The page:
Editor’s Note: Justin Meyer, co-founder and Editor-In-Chief of Nothing But Nylon, caught up with Michigan City native Jarrod Jones at The Basketball Tournament recently, then wrote a piece about his professional career after playing at Ball State, and the charity event, The LTG Block Party, he will host in town Sunday. The following is an excerpt from that article.
Jarrod Jones has never played in an NBA game, an objective failure of his ultimate goal of playing in the biggest league in the world.
Yet, the Michigan City native’s story is a success: a healthy overseas career is one side of his. Another, and perhaps the most important, is what it has allowed him to do for his home town.
In 2011, Jones teamed with Brawley Chisholm to create Love The Game (LTG), a basketball camp held in Michigan City and Cherry Hill, New Jersey, focused on “instilling passion and perseverance into the hearts and minds of young athletes, while teaching and enhancing the art and technique of the sport,” according to its website.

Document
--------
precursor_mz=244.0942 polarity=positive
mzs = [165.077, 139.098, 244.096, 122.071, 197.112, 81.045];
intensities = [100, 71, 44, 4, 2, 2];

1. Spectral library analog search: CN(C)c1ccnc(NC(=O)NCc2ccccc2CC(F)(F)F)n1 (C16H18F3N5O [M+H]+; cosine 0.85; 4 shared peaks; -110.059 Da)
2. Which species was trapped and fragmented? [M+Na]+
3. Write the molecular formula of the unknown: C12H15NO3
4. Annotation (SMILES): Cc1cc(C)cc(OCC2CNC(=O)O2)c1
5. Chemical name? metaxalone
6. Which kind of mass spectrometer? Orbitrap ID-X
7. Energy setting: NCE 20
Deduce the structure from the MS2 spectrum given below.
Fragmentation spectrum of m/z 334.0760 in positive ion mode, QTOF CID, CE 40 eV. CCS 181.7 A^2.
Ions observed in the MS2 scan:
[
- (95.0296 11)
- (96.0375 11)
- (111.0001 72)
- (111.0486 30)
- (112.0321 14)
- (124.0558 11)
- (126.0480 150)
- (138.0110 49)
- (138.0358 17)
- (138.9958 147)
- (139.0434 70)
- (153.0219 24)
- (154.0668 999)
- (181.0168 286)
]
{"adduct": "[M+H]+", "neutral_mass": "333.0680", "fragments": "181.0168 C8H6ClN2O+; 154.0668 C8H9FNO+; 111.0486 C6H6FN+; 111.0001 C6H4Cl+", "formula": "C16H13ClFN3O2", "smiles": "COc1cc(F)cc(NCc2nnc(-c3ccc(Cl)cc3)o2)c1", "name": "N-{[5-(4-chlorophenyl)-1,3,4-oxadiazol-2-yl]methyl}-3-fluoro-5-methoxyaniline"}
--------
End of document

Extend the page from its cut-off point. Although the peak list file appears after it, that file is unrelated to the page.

There is a charge to attend the camp, but Jones has added something more for his community in Michigan City. After the three-day event, he puts on the LTG Block Party, an open event focused on children, community and giving back.
“It’s a big barbecue with an outdoor tournament going on at the same time,” Jones said. “We have a DJ on the mic, we have big bounce houses for the kids to play in, and we have LTG backpacks that I get made up. We fill them with school supplies, and any kids who want one from the city are invited to come, and we hand them out.”
Jones started the affair out of his own pocket, requiring no charge for any attendee.
“Everything is free. No one has to pay admission or anything,” he said. “It’s all complete charity outreach to the community.”
As the years have gone on, others have taken notice. Bodyarmor has began donating drinks, and Horizon Bank in Michigan City has provided backing.
The outside interest only confirms to Jones that he’s doing something right.
“For me to start something and for these organizations to even want to be a part of my event, that let’s me know that it’s a success, something that I’m doing that people appreciate,” Jones said.
Jones finished a season last month with Monaco in the French pro league, where his team reached the finals.
He has earned a good enough living through basketball to live well and be generous to the people who were around him from the beginning.
His family is happy and healthy, and Jones has been afforded the ability to see the world because of hoops.
All in all, he can’t complain.
“My parents are retired, I can go home, and I’m in a position where I can give back to my community,” he said. “I can invite the entire city, give out school supplies and food, and provide games for the kids to play. If I can do that, I think I’m pretty successful.”